So which system is best?

Neither, says Featherstone. While total spending on health is very different – 9% of GDP in Britain and 17% in America – the extent to which both healthcare systems save lives “shows the US as the worst in the developed world and the UK not far behind”.

Furthermore, although the defenders of the NHS claim it’s free, of course it isn’t – the 2007/2008 NHS budget added up to £1,500 for every man, woman and child in Britain. As David Rawcliffe on Adamsmith.org points out, although we know that the NHS is paid for by taxation, with a mix of national insurance contributions, stealth taxes, PAYE and government borrowing, it’s all too easy for us to forget how much we actually pay. What’s more, much of the money goes on administration. Despite a total payroll of over 1.5 million – worldwide, only the Chinese People’s Liberation Army, the Wal-Mart supermarket chain and Indian Railways directly employ more people – less than 50% are clinically qualified. That makes the NHS “a bureaucratic monstrosity”, says Tim Worstall, also on Adamsmith.org.

How does the NHS compare internationally?

It only scored 18th place in the most recent World Health Organisation survey of national healthcare systems in 2000. But only 37.5% of its index was based on measuring healthcare itself. The rest gauged how that care was distributed and how it was financed. “When 62.5% of the weightings are given to the things the NHS is supposed to be good at” – such as financial fairness and equal care for all – says Worstall, “and still it only comes 18th, it must be pretty bad at providing the healthcare level and responsiveness… This might be a clue to why no one has ever bothered to copy the British health­care system, for all we’ve been told for decades that it’s the wonder of the world.”

So is the US versus UK debate valid?

Despite the furore, “insurance would still be the basis of the US plan, not tax as in the UK”. So much of the recent frenetic talk is well wide of the mark. More to the point, “instead of arguing about which flawed healthcare system should be adopted, the question should be: how do we deliver better outcomes for less money”? says Featherstone. That means looking elsewhere (see below).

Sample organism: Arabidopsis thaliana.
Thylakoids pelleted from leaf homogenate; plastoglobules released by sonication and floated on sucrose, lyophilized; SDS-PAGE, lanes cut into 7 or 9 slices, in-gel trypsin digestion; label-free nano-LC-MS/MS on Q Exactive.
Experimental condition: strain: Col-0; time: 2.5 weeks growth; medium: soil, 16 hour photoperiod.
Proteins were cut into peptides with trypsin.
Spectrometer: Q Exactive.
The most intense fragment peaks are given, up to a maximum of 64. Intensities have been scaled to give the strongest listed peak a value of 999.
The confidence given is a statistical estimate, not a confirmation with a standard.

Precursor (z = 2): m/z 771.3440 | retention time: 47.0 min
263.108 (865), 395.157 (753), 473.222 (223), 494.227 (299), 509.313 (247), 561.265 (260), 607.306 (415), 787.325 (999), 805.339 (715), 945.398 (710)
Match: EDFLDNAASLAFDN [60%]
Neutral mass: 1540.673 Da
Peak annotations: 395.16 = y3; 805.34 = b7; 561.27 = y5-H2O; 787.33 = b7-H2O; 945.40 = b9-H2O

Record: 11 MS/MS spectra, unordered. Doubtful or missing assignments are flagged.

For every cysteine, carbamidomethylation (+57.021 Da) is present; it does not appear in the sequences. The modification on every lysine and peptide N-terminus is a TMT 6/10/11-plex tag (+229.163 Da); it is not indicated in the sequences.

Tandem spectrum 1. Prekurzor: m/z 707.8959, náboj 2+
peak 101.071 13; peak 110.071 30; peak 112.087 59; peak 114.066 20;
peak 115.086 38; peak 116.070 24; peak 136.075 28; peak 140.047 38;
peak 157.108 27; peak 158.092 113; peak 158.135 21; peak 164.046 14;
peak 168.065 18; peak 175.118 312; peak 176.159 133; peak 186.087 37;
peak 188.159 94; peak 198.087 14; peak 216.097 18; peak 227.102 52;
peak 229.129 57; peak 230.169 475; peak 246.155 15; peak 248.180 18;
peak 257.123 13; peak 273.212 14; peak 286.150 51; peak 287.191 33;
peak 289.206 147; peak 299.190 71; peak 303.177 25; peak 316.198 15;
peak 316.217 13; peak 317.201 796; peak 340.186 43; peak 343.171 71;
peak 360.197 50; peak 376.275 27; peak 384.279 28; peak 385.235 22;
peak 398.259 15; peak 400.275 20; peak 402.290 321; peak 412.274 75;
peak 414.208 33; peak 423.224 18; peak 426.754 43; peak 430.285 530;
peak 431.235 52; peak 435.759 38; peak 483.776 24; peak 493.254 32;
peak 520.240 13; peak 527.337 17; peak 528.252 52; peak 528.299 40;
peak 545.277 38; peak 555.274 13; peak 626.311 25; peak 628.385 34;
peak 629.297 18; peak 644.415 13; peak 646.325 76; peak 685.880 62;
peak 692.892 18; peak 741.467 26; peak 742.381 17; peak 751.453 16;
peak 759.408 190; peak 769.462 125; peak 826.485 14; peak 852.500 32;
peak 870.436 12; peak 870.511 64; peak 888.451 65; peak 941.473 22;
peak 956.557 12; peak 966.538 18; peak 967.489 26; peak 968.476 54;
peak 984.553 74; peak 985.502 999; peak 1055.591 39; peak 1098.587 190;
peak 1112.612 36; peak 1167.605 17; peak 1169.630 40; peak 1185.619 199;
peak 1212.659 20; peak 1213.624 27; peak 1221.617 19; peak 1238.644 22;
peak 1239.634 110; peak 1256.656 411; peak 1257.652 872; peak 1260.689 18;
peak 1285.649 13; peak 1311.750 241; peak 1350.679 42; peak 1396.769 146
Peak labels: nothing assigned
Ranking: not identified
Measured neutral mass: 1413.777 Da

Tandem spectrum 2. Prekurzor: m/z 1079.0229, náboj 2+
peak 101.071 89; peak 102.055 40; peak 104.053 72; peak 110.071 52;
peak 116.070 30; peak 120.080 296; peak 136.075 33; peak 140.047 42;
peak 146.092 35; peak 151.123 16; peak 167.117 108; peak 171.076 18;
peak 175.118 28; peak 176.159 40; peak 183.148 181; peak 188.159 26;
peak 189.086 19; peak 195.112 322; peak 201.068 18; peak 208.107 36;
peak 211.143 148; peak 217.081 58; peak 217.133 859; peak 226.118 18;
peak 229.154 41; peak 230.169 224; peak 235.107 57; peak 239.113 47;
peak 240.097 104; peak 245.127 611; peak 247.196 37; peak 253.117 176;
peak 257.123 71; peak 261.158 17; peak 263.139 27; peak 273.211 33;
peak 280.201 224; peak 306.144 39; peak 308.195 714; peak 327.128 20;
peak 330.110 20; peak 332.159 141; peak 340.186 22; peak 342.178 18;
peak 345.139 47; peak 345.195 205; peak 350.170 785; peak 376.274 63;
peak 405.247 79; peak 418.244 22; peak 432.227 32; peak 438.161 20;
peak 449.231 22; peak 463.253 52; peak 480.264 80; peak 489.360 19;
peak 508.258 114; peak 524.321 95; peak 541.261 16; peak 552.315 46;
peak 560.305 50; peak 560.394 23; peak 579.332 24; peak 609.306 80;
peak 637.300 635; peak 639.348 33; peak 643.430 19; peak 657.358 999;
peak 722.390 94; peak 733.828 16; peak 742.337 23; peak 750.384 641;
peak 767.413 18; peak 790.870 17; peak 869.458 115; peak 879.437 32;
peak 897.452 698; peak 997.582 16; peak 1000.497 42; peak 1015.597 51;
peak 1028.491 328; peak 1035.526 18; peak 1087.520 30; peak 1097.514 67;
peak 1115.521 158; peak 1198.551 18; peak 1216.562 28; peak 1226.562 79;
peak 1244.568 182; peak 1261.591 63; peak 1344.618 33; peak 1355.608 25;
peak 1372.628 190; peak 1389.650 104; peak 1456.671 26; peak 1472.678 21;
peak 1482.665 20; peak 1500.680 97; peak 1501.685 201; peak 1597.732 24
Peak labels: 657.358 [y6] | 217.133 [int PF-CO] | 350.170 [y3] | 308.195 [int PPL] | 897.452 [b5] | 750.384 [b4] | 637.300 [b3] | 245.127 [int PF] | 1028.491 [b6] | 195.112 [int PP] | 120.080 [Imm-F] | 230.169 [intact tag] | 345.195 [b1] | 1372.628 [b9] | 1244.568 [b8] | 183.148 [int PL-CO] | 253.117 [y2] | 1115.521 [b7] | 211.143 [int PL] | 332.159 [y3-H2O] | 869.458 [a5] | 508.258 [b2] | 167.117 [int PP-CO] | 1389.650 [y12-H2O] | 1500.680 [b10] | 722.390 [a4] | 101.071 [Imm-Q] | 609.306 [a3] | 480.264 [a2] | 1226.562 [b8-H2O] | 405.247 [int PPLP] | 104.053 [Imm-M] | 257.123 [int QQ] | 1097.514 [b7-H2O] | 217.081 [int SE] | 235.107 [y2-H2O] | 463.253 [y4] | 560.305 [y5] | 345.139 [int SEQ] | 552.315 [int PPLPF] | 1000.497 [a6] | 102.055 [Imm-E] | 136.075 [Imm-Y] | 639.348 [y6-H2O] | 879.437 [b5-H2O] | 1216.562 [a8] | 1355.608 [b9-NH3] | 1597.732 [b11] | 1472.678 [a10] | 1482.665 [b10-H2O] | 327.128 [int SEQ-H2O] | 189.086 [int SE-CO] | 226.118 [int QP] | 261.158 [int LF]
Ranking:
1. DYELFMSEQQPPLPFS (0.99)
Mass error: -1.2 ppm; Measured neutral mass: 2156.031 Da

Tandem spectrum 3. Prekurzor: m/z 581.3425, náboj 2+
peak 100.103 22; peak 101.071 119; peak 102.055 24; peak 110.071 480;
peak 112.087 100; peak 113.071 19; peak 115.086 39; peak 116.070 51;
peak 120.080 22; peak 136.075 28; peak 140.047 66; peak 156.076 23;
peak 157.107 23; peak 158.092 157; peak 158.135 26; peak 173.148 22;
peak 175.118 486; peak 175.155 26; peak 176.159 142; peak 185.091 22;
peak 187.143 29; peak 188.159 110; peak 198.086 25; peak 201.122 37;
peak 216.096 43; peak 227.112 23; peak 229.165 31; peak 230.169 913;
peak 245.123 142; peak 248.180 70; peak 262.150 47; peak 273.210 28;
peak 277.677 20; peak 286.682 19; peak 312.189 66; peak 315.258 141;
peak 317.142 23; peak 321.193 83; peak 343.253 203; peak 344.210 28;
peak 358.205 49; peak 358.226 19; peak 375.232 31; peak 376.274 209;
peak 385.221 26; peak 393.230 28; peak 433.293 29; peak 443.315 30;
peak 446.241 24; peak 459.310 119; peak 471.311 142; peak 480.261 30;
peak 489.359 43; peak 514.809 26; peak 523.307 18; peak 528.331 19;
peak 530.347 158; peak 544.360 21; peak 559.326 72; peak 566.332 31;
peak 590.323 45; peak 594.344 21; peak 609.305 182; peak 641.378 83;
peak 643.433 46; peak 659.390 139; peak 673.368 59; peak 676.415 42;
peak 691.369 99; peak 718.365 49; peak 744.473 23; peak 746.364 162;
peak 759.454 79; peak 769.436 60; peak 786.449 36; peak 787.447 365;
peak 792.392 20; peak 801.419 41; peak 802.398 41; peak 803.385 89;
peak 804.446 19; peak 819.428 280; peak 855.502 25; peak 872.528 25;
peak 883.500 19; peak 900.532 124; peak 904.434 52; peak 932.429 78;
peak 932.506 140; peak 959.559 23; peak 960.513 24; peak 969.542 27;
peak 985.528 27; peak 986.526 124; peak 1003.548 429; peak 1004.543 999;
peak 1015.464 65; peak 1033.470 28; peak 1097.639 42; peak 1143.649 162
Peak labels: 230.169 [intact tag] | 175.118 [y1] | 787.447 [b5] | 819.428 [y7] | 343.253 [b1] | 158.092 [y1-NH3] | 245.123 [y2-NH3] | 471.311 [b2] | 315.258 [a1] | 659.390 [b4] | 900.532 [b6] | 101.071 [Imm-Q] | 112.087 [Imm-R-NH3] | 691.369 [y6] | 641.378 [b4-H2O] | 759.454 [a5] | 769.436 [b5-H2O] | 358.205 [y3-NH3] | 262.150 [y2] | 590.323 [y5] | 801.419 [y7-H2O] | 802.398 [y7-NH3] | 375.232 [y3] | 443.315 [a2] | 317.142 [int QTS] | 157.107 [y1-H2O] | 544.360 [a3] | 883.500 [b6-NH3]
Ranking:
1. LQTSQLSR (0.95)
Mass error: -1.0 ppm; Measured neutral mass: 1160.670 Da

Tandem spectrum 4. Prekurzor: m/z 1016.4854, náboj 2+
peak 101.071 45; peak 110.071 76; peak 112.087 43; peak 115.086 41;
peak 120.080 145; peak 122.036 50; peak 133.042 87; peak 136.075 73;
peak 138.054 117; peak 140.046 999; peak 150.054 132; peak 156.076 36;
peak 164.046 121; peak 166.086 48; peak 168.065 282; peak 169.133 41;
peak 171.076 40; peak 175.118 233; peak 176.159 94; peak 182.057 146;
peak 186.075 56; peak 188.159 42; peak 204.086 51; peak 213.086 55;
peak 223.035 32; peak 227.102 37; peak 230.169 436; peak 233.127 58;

Has any country got healthcare right?

France – which offers universal healthcare, along with Germany – topped the 2000 World Health Organisation list of best national healthcare services. But US healthcare reformers should be looking across the Pacific. The Singaporean government spent just 1.3% of GDP on healthcare in 2002, while the combined public and private healthcare expenditure was just 4.3% of GDP. Yet infant mortality and healthy life expectancy rates are better in Singapore than in America (see map below). How come?

Singapore’s secret is to mix market pricing with incentives to minimise costs and waste. So the government pays for basic healthcare, but recovers between 20% and 100% of its outlay from patients. A government hospital patient who chooses an open ward is 80% subsidised by the state, but patients may choose more comfortable wards with lower, or no, government subsidies.

Meanwhile, private individuals must save up for potential medical expenses through mandatory pay deductions, which are supplemented by employer contributions, into ring-fenced personal healthcare accounts – the ‘Medisave’ scheme.

But only approved medical expenses can be funded this way, while consultations with private practitioners for minor ailments must be paid for. So the private healthcare system, which has to publish price lists to encourage comparison-shopping, competes with public healthcare, which helps curb the prices of both. Further, to protect patients, a regulator monitors service levels and costs.

In a nutshell, patients can choose what to spend their money on, while the government ensures they can afford healthcare. Singapore’s policies “show that the ‘free lunch’ offered by greater government control is meagre compared to the ‘free lunch’ offered by old-fashioned individual incentives”, says Bryan Caplan of Liberate Healthcare.